Ted Green, Daniel Halperin, and Stan Yoder will tell brief stories about their efforts to shape policy relating to one aspect of AIDS research and interventions within USAID. They will talk about how they have accepted, rejected, or sought to reshape the vision within USAID of AIDS research and intervention in the light of their own concerns and professional judgment. The audience will then be invited to share their experiences with AIDS research in the context of conflicting priorities.

Daniel Halperin is an anthropologist who has done extensive research on HIV/AIDS while based at the University of California in San Francisco. He is currently doing HIV/AIDS and HIV prevention research for USAID in Washington, D.C.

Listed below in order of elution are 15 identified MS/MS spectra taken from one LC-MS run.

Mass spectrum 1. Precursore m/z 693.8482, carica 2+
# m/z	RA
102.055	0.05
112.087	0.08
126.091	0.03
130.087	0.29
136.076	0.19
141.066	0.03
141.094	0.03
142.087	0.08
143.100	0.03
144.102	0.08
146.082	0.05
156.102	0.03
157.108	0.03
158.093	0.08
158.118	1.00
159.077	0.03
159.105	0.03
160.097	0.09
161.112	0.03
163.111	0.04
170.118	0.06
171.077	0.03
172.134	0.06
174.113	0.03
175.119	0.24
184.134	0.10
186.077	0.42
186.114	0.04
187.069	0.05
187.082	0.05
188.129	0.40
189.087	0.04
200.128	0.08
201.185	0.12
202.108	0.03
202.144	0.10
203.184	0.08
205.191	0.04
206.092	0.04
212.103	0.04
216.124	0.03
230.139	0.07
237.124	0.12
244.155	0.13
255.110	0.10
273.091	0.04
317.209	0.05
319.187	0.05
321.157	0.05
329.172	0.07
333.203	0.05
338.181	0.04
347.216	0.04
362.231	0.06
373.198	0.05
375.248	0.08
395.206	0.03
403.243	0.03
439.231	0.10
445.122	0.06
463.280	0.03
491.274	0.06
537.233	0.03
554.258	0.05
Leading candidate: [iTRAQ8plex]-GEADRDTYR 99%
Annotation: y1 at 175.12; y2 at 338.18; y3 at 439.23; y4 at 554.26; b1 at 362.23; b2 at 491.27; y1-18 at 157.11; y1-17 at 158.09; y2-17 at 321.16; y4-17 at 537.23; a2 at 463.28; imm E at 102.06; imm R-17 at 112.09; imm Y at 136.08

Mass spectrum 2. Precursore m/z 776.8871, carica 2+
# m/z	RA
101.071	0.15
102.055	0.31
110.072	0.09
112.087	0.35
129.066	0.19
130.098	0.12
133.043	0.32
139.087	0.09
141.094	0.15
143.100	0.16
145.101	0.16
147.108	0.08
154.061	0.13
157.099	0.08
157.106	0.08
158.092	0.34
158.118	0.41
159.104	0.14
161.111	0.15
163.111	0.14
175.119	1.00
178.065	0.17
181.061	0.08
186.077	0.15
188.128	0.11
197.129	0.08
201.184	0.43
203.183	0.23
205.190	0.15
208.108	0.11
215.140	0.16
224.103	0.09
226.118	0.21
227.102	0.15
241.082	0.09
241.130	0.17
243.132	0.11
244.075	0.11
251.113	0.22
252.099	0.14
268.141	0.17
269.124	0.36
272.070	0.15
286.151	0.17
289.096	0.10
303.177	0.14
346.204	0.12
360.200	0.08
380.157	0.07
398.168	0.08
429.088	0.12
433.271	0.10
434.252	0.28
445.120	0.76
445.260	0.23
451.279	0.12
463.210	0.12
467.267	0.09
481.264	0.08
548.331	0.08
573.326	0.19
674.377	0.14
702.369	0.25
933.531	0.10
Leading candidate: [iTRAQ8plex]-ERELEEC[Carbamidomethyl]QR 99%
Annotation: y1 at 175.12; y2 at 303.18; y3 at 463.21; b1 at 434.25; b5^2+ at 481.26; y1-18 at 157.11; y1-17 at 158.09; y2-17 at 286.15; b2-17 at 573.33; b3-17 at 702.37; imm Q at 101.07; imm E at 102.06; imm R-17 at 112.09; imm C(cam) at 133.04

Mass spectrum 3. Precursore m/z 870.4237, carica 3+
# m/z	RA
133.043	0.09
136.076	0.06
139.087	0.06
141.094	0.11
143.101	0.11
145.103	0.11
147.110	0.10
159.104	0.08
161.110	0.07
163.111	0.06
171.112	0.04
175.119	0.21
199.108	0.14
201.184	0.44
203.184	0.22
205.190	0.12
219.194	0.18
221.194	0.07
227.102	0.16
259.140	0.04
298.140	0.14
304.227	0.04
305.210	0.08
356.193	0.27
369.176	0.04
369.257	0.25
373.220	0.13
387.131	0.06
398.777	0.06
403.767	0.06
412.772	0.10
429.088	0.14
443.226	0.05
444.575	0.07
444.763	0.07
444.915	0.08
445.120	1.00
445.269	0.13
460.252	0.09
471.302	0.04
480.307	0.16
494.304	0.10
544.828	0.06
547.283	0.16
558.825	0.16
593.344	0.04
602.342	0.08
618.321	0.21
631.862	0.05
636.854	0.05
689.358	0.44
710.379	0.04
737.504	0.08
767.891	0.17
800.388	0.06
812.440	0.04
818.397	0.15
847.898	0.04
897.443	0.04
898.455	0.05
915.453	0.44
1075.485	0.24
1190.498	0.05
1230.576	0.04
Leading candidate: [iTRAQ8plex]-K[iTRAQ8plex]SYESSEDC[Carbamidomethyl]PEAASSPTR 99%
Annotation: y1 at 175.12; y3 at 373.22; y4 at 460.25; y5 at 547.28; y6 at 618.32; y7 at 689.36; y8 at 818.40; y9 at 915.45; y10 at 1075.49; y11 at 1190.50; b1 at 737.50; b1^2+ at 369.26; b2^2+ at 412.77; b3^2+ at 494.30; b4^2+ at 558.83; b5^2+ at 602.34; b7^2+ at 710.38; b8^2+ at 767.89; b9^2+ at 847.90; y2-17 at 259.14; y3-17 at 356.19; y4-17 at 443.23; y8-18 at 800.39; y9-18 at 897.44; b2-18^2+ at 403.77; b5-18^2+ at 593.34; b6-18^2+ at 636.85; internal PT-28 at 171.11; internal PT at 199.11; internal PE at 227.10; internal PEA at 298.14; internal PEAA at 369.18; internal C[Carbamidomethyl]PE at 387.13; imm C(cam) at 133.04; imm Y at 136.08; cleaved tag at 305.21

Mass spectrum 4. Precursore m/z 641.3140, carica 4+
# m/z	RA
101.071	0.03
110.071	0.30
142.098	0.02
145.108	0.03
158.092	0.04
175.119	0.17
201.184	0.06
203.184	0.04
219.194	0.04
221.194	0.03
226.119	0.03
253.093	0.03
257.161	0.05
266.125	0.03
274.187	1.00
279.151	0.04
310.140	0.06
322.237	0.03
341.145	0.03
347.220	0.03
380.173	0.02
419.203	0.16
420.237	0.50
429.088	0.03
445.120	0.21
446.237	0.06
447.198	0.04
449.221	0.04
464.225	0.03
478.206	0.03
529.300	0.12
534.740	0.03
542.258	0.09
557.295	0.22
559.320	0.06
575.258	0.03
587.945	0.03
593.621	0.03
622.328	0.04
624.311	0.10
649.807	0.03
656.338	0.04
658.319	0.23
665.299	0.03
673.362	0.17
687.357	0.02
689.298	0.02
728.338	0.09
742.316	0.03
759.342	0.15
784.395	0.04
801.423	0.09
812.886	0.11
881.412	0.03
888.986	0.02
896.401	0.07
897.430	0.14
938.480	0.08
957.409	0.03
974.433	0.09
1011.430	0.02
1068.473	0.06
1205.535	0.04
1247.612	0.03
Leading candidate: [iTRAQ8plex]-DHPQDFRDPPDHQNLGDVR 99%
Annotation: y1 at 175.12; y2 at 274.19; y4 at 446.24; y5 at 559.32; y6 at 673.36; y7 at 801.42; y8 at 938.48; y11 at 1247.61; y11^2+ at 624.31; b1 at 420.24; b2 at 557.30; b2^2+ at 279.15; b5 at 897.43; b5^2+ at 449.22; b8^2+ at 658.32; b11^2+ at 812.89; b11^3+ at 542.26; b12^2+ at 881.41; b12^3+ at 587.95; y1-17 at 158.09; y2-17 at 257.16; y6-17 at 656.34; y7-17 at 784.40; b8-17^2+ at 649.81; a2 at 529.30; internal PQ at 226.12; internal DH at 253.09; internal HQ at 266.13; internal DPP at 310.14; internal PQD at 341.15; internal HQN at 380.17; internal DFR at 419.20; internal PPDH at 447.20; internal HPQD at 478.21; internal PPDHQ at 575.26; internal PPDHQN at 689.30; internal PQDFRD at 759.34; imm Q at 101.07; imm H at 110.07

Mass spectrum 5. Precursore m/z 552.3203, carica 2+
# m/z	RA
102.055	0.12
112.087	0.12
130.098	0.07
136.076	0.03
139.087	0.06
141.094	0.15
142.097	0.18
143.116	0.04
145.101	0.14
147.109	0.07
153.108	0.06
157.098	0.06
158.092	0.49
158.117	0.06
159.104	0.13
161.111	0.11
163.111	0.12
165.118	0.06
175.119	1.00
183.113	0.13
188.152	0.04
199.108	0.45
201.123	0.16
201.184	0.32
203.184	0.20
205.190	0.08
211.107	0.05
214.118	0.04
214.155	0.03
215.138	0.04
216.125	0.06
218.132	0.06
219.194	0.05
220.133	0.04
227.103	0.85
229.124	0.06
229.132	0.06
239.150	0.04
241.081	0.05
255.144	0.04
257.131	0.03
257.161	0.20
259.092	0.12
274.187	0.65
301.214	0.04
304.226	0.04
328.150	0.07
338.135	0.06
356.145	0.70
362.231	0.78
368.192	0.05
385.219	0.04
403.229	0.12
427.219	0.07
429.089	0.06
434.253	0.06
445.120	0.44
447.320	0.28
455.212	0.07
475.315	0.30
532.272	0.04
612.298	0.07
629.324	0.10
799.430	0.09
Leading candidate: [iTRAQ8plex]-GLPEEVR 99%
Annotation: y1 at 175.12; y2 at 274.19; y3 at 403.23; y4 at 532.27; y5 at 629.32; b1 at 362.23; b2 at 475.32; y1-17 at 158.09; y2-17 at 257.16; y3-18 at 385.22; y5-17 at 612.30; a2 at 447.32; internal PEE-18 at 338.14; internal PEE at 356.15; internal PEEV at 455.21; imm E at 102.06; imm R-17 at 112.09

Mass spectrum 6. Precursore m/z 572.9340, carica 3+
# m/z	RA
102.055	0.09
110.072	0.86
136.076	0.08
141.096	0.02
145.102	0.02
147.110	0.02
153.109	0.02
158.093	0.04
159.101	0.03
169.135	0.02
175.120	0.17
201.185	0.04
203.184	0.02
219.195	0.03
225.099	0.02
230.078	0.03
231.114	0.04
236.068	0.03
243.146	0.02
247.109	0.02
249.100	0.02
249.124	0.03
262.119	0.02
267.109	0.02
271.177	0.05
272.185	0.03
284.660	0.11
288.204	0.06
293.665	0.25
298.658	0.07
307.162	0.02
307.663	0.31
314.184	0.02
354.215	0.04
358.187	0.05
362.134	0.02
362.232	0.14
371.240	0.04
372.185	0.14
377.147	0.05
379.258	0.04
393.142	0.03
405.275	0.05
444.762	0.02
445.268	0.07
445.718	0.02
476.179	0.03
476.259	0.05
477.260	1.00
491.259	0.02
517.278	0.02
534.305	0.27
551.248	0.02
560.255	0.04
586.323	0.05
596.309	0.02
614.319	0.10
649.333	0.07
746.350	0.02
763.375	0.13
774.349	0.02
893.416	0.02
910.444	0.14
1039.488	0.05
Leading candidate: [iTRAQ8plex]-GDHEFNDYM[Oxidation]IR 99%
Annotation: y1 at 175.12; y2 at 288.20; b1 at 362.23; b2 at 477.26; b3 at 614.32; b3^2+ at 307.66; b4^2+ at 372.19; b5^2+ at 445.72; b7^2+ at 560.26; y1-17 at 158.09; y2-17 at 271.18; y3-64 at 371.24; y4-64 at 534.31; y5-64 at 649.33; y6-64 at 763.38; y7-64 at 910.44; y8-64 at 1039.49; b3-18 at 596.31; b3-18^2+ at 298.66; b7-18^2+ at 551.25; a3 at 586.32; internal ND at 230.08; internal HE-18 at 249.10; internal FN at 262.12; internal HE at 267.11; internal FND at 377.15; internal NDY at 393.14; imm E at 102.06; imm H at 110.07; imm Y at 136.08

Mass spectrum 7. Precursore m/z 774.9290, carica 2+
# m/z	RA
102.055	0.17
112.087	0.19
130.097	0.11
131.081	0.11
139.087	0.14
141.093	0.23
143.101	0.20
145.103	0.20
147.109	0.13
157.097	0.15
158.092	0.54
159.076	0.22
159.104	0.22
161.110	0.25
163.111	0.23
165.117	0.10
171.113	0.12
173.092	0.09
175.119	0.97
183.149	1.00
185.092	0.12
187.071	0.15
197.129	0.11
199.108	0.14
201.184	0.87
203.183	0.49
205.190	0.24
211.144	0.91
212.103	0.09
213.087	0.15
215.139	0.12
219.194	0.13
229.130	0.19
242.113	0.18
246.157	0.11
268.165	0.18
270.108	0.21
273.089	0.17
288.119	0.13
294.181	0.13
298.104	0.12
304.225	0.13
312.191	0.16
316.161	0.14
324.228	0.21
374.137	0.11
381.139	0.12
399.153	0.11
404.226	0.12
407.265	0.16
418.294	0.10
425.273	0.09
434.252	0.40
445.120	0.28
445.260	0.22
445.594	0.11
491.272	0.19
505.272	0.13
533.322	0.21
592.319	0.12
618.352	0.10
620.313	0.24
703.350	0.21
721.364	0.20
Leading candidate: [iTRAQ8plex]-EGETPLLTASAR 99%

Stan Yoder is an anthropologist who designs and directs health-related research for Macro International, the company that conducts the Demographic and Health Surveys (DHS) around the world. His areas of expertise include ethnomedicine in African countries, the evaluation of health communication campaigns, research methodology, and HIV/AIDS. Stan has conducted research in a dozen countries in West and Central Africa.

Ted Green is an anthropologist currently based at Harvard University, where he is writing a book on behavior change and AIDS in Uganda while serving as Principal Investigator for a multi-country study of AIDS and behavior change financed by USAID. Ted has done consultancies in dozens of countries around the world, and has published widely, both books and articles, on the work of traditional healers in Africa and ideas of illness in Africa.

Also at Tuesday's meeting: AAAS FELLOWSHIP PROGRAM